- Main article: Speed
The speed of a spaceship is the number of cells that the pattern moves during its period divided by the period length. This is expressed in terms of c (the metaphorical "speed of light") which is one cell per generation; thus, a spaceship with a period of five that moves two cells to the left during its period travels at the speed of 2c/5. Until the construction of Gemini in May 2010, all known spaceships in Life traveled either orthogonally (only horizontal or vertical displacement) or diagonally (equal horizontal and vertical displacement) at one of the twelve known speeds; Spaceships traveling in other directions and at different speeds have been constructed in other two dimensional cellular automata, and it is known that Life has spaceships that travel in all rational directions at arbitrarily slow speeds (see universal constructor).
The four smallest spaceships in life, the glider, lightweight spaceship, middleweight spaceship and heavyweight spaceship, were all found by hand in 1970. For almost twenty years spaceship development was limited to adding tagalongs to the known c/2 spaceships. Significant advances in spaceship technology came in 1989, when Dean Hickerson began using automated searches based on a depth-first backtracking algorithm. These searches found orthogonal spaceships with speeds of c/3, c/4, and 2c/5, as well as the first spaceship other than the glider to travel at the speed of c/4 diagonally, dubbed the big glider. Hickerson also found several ways to combine switch engines to create the first diagonal c/12 spaceships, named Corderships in honour of Charles Corderman. The next spaceship speed to be discovered was that of the orthogonal c/5 snail, found by Tim Coe in 1996, with a program he had designed using breadth-first searching, and which could split tasks between multiple CPUs. In the following year David Bell found the much smaller c/5 spider using lifesrc, a program based on Hickerson's search algorithm.
In March of 1998 David Eppstein created gfind, a breadth-first program that uses a depth-first search to limit the size of the search queue. In 2000 he used this program to find the first spaceship that travels at the speed of 2c/7 orthogonally, the weekender. A search by Paul Tooke using the same program found the first c/6 orthogonal spaceship, the dragon, later that year. Also in 2000, Jason Summers found the first c/5 diagonal spaceship using David Bell's lifesrc program.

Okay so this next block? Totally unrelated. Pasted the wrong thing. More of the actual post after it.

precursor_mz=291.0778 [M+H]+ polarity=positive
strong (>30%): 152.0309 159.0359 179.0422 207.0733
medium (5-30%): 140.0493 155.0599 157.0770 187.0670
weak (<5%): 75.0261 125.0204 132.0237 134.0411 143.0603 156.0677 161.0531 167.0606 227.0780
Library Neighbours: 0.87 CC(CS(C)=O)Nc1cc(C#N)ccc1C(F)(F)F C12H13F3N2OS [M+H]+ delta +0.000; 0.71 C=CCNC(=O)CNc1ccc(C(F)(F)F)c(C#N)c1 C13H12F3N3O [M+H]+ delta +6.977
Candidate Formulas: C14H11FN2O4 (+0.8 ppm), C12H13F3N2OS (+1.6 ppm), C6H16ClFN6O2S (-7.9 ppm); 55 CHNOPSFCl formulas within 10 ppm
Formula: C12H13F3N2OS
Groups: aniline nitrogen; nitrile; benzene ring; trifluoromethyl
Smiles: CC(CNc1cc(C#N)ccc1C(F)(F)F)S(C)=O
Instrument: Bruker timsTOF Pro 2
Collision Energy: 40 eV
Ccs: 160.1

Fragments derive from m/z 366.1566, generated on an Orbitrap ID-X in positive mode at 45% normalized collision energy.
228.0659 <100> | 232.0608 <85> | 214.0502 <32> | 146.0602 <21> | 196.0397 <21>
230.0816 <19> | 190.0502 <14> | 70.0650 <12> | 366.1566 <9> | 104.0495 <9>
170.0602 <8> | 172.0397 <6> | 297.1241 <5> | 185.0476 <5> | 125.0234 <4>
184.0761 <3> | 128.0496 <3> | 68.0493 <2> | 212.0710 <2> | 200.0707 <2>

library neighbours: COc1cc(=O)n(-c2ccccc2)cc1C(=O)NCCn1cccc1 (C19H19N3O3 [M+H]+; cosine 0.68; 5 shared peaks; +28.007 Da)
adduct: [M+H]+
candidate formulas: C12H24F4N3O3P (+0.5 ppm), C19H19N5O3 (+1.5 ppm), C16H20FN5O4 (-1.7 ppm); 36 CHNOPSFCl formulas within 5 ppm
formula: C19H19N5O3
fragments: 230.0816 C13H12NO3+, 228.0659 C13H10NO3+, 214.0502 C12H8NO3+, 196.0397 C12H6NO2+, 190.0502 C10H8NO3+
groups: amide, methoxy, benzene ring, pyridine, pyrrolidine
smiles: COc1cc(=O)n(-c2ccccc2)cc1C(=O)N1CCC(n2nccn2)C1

In May 2010 Andrew J. Wade created a universal constructor-based spaceship, Gemini, which travels at a speed of (5120,1024)c/33699586. This was the first explicitly constructed spaceship in Life to travel in an oblique direction, and also yielded the first explicit method of constructing arbitrarily slow spaceships.
In July 2014 several half-bakery-based knightships were constructed using a new technique that did not require universal-constructor circuitry. These produced spaceships that were both much slower and much smaller than the Gemini variants.
In September 2014, Dave Greene and Chris Cain completed two 31c/240 orthogonal spaceships, along the same general lines as the original Caterpillar but using a number of new mechanisms.
In December 2014, an oblique caterpillar dubbed the Waterbear was completed by Brett Berger, traveling at (23,5)c/79.
In December 2015, Chris Cain completed a diagonal self-constructing spaceship -- a "0hd Demonoid" -- based on Geminoid technology, adapted from a larger 10hd version constructed in November in collaboration with Dave Greene.
- Main article: Spaceship types
Although Spaceships are most commonly categorized by their speed and direction, other categorizations have been applied to spaceships based on their appearances, components, or other properties. One such categorization is the symmetry of spaceships: spaceships can be bilaterally symmetric, Such as Tim Coe's snail, may exhibit glide symmetry, such as the glider, or may be asymmetric, such as the caterpillar. Other, somewhat subjective categorizations have also been made, such as greyships, spaceships filled with large amounts of static, live cells, or smoking ships, which produce large sparks, a notable example being the schick engine. A spaceship may also support other components which would not function as spaceships on their own. Given a freestanding spaceship, such additional components are often referred to as tagalongs; perhaps even pushalongs. Unstable spaceships immersed in a sustaining cloud are known as flotillae. A well known example is the overweight spaceship, which is unstable on its own but may be 'escorted' by two smaller spaceships.
|Speed||Direction||Smallest known||Minimum # of cells|
|(4096,2048)c/17783745||slope 2||Gemini 2||<=872252|
|(3072,1024)c/36000001||slope 3||Gemini 3||<=850932|
|(6,3)c/2621440||slope 2||Half-baked knightship||1,049,395|
|(6,3)c/245912||slope 2||Parallel HBK||132,945|
- "Glider". The Life Lexicon. Stephen Silver. Retrieved on April 18, 2009.
- "Fish". The Life Lexicon. Stephen Silver. Retrieved on April 18, 2009.
- "Gliders in Life-Like Cellular Automata". David Eppstein. Retrieved on April 18, 2009.
- Tim Coe. "c/5 Orthogonal spaceship". Paul's Page of Conway's Life Miscellany. Retrieved on April 18, 2009.
- David Bell. "New c/5 spaceship". Paul's Page of Conway's Life Miscellany. Retrieved on April 18, 2009.
- David Eppstein. "Searching for Spaceships (PDF)". Retrieved on April 18, 2009.
- Adam P. Goucher (May 19, 2010). "Oblique Life spaceship created". Game of Life News. Retrieved on May 21, 2010.